Global Fashion Stimulus Program.

The recent, high-profile G-20 summit in London left me feeling distinctly dissatisfied. While many lauded the American president for charming his peers and helping to smooth over differences between them with his well honed listening skills and his rock star smile, I was busy paying rapt attention to the goings-on, the IMPORTANT goings-on: The clothing choices made by the heads of state.

 

I have a beef with Barack Obama and the other leaders with whom he met (with the exception of German Chancellor Angela Merkel): You’ve gotta vary the colors of your ties and suits. Seriously. The outfits you wore were real yawners. They didn’t inspire anyone. They didn’t distract from what you were saying or amplify points you were laboring to make, which IS the point of high-powered wardrobes, isn’t it? Also, you folks should really consider giving some up-and-coming clothing and shoe designers a chance to flourish in the media spotlight by spicing things up a bit on the world stage. Consider it a global fashion stimulus program.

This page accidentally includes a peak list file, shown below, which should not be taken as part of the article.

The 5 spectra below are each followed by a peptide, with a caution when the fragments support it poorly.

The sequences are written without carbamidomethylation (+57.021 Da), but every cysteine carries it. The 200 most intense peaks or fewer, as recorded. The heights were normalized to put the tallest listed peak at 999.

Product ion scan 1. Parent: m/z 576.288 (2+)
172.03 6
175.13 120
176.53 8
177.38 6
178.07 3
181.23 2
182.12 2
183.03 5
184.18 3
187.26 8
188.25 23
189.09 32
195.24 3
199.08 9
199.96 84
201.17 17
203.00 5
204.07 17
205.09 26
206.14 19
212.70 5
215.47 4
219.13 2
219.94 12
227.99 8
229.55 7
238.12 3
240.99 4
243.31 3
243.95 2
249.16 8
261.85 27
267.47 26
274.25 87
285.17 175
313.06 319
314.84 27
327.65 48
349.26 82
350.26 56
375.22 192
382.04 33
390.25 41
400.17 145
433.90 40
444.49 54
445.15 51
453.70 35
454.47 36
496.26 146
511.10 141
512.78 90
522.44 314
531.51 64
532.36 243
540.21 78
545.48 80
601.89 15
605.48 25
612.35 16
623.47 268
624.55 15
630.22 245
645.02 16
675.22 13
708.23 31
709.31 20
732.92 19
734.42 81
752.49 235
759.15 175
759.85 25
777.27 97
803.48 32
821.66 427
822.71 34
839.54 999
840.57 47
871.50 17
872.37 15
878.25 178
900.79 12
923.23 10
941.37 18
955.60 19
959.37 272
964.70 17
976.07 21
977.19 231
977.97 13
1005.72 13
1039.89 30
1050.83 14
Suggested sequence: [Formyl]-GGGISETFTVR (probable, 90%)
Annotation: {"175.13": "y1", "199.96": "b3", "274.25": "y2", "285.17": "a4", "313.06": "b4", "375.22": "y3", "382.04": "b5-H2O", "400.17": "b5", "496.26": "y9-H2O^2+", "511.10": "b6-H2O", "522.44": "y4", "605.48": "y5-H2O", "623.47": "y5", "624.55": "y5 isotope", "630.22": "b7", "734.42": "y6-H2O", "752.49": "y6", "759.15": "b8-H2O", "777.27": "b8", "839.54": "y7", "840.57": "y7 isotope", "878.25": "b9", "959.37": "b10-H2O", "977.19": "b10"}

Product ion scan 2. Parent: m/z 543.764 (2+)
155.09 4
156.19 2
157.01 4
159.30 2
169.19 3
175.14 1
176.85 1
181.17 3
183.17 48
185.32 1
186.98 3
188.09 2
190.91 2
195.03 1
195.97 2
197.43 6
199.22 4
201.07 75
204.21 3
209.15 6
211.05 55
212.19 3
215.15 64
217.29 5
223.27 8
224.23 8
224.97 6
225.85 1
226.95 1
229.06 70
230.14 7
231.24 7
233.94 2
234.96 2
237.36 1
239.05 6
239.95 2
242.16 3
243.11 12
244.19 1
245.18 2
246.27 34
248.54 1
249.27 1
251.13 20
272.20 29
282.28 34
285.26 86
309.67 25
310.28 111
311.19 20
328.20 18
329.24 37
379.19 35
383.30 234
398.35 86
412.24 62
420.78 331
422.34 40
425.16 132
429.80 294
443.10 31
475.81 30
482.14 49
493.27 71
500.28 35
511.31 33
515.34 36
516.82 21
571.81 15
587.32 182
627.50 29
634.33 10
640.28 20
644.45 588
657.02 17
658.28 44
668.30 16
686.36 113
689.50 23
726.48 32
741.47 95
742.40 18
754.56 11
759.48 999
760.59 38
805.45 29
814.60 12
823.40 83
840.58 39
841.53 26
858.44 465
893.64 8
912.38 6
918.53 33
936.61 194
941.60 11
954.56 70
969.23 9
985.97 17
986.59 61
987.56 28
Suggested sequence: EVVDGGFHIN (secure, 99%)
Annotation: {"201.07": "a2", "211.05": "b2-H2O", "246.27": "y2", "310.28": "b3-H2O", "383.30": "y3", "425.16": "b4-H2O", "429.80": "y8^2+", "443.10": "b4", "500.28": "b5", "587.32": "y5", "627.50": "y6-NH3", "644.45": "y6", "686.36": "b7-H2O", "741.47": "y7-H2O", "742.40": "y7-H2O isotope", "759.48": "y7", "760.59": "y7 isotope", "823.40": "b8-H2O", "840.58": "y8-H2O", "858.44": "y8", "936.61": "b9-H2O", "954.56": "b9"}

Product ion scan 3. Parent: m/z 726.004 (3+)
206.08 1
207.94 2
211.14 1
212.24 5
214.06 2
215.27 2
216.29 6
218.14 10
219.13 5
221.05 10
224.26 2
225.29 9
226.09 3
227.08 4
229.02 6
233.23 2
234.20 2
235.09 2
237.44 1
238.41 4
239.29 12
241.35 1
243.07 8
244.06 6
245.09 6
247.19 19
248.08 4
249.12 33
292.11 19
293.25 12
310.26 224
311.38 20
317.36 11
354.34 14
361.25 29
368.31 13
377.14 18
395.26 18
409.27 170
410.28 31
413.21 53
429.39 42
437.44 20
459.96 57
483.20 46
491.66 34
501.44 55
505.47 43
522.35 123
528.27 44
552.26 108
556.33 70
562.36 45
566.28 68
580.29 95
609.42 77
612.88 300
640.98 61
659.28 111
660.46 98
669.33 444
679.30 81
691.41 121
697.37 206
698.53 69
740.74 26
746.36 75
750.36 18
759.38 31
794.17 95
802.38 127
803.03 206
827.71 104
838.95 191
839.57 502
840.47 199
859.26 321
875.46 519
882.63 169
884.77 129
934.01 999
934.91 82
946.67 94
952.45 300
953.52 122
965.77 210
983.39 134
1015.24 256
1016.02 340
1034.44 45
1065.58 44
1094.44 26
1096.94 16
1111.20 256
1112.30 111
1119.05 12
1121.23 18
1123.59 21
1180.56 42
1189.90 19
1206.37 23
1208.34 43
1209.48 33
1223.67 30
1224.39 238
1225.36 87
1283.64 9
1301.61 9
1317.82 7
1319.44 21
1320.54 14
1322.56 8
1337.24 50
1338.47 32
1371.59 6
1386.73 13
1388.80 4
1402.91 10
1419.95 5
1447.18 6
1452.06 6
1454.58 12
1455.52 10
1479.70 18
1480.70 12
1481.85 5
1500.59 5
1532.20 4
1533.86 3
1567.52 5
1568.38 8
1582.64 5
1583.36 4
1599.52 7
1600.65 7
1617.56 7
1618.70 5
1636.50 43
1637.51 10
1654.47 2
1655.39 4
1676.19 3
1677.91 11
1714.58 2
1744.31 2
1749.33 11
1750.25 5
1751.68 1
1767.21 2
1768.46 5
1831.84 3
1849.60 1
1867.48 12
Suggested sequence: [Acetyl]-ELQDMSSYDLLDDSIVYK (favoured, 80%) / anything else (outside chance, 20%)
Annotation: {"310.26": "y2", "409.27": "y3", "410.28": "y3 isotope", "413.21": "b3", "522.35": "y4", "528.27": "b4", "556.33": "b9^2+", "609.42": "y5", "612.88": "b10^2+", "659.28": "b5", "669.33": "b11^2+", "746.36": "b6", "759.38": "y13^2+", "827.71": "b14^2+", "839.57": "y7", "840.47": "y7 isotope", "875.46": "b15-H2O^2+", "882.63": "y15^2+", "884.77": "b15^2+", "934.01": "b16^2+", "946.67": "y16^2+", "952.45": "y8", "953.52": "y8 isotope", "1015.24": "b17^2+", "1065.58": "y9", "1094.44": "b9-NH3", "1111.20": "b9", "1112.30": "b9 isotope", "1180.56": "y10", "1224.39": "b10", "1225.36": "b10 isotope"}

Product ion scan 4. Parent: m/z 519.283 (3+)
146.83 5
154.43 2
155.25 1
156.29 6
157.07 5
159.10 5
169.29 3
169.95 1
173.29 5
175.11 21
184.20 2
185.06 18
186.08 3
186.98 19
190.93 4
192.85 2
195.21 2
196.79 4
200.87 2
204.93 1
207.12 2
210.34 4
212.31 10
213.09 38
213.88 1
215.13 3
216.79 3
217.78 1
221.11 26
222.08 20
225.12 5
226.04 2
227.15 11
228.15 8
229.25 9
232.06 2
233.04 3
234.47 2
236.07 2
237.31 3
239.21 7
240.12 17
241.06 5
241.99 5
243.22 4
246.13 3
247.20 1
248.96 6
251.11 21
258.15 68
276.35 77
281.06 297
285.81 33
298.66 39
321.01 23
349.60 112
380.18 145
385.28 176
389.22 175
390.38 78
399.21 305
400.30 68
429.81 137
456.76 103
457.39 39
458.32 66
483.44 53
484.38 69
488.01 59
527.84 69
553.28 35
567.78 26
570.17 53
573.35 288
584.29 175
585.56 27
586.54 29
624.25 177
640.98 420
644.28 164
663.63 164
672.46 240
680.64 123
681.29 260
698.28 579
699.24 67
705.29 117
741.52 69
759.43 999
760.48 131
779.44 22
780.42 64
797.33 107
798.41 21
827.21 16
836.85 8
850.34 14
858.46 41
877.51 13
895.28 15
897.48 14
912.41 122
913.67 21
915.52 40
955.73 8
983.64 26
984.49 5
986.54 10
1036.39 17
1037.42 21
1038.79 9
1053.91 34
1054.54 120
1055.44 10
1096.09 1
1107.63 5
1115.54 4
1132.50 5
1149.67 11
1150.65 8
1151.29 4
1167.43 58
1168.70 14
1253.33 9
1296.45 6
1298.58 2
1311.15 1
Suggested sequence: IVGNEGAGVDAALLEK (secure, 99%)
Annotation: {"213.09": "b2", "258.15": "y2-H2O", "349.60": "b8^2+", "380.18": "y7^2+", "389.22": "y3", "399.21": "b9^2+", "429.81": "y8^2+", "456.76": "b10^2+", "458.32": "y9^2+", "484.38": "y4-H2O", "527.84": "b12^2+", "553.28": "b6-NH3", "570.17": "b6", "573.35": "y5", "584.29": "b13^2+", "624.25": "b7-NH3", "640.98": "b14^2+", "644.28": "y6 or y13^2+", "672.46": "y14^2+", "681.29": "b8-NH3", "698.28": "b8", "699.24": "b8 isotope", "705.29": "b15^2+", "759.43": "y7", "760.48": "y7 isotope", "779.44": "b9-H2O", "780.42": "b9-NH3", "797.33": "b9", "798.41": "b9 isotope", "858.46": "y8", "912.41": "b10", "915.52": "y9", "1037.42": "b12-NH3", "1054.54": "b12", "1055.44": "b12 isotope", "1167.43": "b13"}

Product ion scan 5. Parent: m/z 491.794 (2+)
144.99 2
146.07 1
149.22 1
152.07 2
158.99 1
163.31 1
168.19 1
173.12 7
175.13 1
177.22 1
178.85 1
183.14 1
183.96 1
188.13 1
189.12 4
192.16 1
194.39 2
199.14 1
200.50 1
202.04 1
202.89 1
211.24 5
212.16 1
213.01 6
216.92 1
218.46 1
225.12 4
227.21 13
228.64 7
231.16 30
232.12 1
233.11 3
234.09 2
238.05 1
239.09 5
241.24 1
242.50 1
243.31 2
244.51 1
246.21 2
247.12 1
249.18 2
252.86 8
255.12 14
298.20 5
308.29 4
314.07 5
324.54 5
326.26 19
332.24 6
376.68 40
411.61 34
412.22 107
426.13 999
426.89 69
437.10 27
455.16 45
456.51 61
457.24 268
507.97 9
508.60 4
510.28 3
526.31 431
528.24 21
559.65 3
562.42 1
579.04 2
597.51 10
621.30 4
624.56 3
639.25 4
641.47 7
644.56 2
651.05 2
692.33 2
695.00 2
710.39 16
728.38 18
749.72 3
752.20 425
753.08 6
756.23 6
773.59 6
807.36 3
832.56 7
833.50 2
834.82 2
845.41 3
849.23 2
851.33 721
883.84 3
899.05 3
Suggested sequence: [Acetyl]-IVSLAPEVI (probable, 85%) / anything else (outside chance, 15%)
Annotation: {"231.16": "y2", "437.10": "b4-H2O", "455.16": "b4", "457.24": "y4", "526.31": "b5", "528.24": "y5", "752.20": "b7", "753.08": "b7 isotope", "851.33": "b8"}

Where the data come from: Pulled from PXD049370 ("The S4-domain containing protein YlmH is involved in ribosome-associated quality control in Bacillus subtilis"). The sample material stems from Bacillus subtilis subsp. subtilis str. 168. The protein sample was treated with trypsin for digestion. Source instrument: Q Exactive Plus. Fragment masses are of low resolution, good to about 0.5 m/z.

Judging by the saturation media coverage of the event, it was nothing but a sea of navy suits, white shirts and blue ties. Look at the group photo of the G-20 leaders. By my count, four people were wearing red ties, one yellow and the rest some form of blue, accompanied by dark colored clothing. Merkel distinguished herself in her red suit, but Argentinian President Cristina Fernandez de Kirchner blended in with the rest of the guys in gray. Couldn’t something have been done about the overall dreariness and the dark cloud-like signal the clothing sent?

 

Then there was THE fashion faux pas that left observers shaking their collective heads, a blunder that could have been avoided had presidential/prime ministerial staffers been on their game. How on earth could the Obama staffers have allowed the president to be photographed with British Prime Minister Gordon Brown while the two men were wearing what appeared to be nearly identical, royal blue neckties (both bearing some kind of diamond pattern), white shirts and navy blue suits? What were the staffers thinking? Clearly they weren’t. They should’ve made CERTAIN that the two men were wearing different colored ties, or at least ones with different patterns. It’s one thing for the leaders of the economic superpowers to dress blandly, it’s another for them to dress identically. Doesn’t their staff keep a spare tie on hand to avoid such fashion catastrophes? Doesn’t the image of the American and British leaders in the same clothing make a statement about a lack of originality?